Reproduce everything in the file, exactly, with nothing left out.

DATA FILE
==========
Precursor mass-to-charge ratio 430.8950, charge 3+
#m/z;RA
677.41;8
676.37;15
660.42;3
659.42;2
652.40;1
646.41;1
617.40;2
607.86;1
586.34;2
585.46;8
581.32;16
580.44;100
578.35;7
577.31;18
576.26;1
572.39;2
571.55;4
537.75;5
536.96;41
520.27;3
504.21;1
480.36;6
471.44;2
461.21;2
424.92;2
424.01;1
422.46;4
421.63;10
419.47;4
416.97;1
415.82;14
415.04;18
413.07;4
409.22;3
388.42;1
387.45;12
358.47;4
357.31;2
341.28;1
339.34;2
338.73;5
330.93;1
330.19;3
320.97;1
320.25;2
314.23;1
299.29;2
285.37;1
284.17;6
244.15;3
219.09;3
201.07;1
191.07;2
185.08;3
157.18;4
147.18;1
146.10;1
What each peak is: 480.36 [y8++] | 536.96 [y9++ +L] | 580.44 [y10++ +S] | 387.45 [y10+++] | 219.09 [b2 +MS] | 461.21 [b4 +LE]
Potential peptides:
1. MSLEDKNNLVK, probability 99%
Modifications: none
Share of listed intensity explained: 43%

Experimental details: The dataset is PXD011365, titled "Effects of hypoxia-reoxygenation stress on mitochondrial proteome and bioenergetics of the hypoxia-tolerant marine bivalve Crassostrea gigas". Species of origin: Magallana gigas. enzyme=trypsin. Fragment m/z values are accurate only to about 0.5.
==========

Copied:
Precursor mass-to-charge ratio 430.8950, charge 3+
#m/z;RA
677.41;8
676.37;15
660.42;3
659.42;2
652.40;1
646.41;1
617.40;2
607.86;1
586.34;2
585.46;8
581.32;16
580.44;100
578.35;7
577.31;18
576.26;1
572.39;2
571.55;4
537.75;5
536.96;41
520.27;3
504.21;1
480.36;6
471.44;2
461.21;2
424.92;2
424.01;1
422.46;4
421.63;10
419.47;4
416.97;1
415.82;14
415.04;18
413.07;4
409.22;3
388.42;1
387.45;12
358.47;4
357.31;2
341.28;1
339.34;2
338.73;5
330.93;1
330.19;3
320.97;1
320.25;2
314.23;1
299.29;2
285.37;1
284.17;6
244.15;3
219.09;3
201.07;1
191.07;2
185.08;3
157.18;4
147.18;1
146.10;1
What each peak is: 480.36 [y8++] | 536.96 [y9++ +L] | 580.44 [y10++ +S] | 387.45 [y10+++] | 219.09 [b2 +MS] | 461.21 [b4 +LE]
Potential peptides:
1. MSLEDKNNLVK, probability 99%
Modifications: none
Share of listed intensity explained: 43%

Experimental details: The dataset is PXD011365, titled "Effects of hypoxia-reoxygenation stress on mitochondrial proteome and bioenergetics of the hypoxia-tolerant marine bivalve Crassostrea gigas". Species of origin: Magallana gigas. enzyme=trypsin. Fragment m/z values are accurate only to about 0.5.